linear_extrude() just pulls a 3D shape out of the 2D polygon of the desired thickness. Extrusion is a core concept of CAD modeling; if your CAD program doesn’t have some form of extrusion tool, making complex shapes will be a lot harder…

The rest of the cab_side() module is just a difference() between the profile extrusion and a bunch of shapes collected in the OpenSCAD union() operator. These shapes cut the windows and make the indentations. After that grand difference(), there’s a cube added for the window sill.

The cab sides were incorporated in the cab() module like this:

translate([0, -0.49, 0]) rotate([90,0,0]) cab_side();
translate([0, 0.5, 0]) rotate([90,0, 180]) mirror([1,0,0]) cab_side();

The second cab side is first mirrored in the X axis while the part is “laying flat”, so everything drawn is rendered backwards for the other side. Both parts have to be rotated in the X axis to stand them up, and the translate moves each to the respective side along the Y axis.

The cab front and back are the same thing as the sides, except I just did them in-line in the cab() module.

Here’s the whole module:

module cab() {
	
	//front wall:
	difference() {
		union() {
			rotate([0,0,90]) translate([-0.50,0,0]) rotate([ 90,0,0]) linear_extrude(.03) polygon(polyRound(front_pts1));
			
		}
		union () {
			//front doors:
			//translate([-0.25,-0.47,0.08]) cube([1,0.12,0.53]);
			//translate([-0.25,0.37,0.08]) cube([1,0.12,0.53]);
			
			difference() { //left front door outline
				translate([-0.0001,-0.47,0.08]) cube([0.02,0.12,0.53]);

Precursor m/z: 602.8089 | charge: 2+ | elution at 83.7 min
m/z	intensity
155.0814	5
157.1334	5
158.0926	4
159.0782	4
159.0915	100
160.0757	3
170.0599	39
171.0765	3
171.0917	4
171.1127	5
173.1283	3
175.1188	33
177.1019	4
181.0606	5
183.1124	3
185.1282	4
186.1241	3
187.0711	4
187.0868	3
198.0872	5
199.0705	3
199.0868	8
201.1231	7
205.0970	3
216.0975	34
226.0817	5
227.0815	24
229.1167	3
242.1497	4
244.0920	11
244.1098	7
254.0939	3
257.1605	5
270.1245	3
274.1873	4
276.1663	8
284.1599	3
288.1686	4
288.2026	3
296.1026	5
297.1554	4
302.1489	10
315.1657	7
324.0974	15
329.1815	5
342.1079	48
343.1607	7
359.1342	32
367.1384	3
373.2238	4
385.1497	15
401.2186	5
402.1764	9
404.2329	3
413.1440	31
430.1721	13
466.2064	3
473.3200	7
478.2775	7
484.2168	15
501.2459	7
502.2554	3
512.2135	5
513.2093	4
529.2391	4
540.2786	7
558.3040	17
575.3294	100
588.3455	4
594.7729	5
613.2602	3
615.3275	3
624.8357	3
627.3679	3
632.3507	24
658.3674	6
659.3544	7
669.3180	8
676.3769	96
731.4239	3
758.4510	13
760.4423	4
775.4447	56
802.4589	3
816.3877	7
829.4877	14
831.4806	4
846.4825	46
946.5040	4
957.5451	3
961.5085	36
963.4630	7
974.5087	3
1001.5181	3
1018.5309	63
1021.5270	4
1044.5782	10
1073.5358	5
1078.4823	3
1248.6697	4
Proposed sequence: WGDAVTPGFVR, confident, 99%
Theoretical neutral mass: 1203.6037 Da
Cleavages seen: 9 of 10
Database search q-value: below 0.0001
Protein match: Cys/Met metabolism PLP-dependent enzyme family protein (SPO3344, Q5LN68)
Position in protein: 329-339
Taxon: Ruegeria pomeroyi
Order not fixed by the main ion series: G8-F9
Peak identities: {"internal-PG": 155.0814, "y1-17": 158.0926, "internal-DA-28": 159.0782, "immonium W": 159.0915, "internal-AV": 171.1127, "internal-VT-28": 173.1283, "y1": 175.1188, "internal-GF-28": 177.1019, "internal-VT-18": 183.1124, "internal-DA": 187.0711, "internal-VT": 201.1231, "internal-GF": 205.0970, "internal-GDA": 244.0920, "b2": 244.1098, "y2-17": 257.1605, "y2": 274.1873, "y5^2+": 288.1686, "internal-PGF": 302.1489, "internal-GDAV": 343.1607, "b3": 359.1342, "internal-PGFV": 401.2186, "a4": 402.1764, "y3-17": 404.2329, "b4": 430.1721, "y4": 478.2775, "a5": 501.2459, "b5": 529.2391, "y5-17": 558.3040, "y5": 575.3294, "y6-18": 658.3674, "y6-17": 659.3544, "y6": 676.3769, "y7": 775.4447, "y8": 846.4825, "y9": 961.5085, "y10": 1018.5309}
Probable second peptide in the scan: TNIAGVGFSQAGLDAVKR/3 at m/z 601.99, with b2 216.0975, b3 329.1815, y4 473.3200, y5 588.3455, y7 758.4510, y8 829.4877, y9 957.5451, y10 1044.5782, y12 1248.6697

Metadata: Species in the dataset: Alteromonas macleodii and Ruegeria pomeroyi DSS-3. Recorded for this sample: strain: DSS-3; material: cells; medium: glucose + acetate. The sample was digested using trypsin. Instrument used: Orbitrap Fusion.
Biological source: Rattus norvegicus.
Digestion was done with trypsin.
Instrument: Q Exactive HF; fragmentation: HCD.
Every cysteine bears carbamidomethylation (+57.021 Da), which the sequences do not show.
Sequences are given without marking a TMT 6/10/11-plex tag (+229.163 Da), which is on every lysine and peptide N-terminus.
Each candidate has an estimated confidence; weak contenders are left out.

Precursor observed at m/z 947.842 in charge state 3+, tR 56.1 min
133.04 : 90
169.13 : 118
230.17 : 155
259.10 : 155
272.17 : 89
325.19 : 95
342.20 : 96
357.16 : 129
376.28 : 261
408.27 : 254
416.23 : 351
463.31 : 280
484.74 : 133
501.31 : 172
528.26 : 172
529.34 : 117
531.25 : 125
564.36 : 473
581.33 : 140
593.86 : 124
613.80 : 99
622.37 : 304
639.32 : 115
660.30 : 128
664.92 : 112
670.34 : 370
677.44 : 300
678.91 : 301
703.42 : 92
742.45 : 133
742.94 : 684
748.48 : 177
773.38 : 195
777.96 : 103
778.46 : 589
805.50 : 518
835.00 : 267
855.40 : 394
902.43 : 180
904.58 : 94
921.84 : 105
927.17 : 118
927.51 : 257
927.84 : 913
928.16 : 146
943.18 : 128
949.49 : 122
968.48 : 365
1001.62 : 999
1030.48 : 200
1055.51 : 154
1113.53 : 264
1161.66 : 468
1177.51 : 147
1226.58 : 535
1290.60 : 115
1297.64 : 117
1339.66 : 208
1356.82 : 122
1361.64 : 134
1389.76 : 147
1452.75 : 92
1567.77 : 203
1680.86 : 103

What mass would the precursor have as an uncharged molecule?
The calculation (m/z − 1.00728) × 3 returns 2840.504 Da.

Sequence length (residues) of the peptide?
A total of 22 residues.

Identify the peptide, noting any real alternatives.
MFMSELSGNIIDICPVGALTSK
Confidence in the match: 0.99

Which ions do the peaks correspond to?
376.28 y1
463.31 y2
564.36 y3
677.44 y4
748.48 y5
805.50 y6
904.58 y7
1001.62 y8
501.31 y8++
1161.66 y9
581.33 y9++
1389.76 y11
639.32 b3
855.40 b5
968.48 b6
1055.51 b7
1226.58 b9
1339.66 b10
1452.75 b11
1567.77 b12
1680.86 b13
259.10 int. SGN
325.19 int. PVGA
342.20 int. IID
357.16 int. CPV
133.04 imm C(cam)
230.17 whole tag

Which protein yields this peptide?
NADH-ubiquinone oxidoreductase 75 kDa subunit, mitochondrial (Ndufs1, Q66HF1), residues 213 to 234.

translate([-0.0001,-0.46,0.09]) cube([0.02,0.10,0.51]);
			}
			difference() { //right front door outline:
				translate([-0.0001,0.37,0.08])  cube([0.02,0.12,0.53]);
				translate([-0.0001,0.38,0.09])  cube([0.02,0.10,0.51]);
			}
			
			//front door windows:
			translate([-0.0001,-0.445,0.38]) cube([0.1,0.07,0.2]);
			translate([-0.0001,0.395,0.38]) cube([0.1,0.07,0.2]);
			
			//front door insets:
			translate([-0.0001,-0.445,0.13]) cube([0.01,0.07,0.2]);
			translate([-0.0001,0.395,0.13]) cube([0.01,0.07,0.2]);
			
			//front windows:
			translate([-0.25,-0.27,0.51]) cube([1,0.14,0.1]);
			translate([-0.25,0.15,0.51]) cube([1,0.14,0.1]);
			
			//firebox opening:
			translate([-0.001,0,0.18]) rotate([0,90,0]) cylinder(d=0.66, h=1);
			cube([1, 0.66, 0.4], center=true);
		}
	}
	
	translate([-0.0001,0.395,0.13]) cube([0.01,0.07,0.2]);
	
	//rear wall:
	difference() {
		translate([0.72,-0.5,0]) rotate([ 90,0,90]) linear_extrude(.03) polygon(polyRound(rear_pts));
		union() {
			translate([0,-0.45,0.44]) cube([1,0.14,0.23]);
			translate([0,0.33,0.44]) cube([1,0.14,0.23]);
			
			translate([0.74,-0.45,0.1]) cube([1,0.14,0.25]);
			translate([0.74,0.33,0.1]) cube([1,0.14,0.25]);
		}
	}
	translate([0, -0.49, 0]) rotate([90,0,0]) cab_side();
	translate([0, 0.5, 0]) rotate([90,0, 180]) mirror([1,0,0]) cab_side();

	translate([-0.02,0,0.81]) cab_roof(arc=36, radius=1.75517, length=1.2, thickness=0.02);

}

The cab floor is a separate module, as I first intended to print it and the cab separately. For reasons I’ll describe in the Fabrication section, I decided change that and print them as one part; I integrated them in the _forprint.scad file.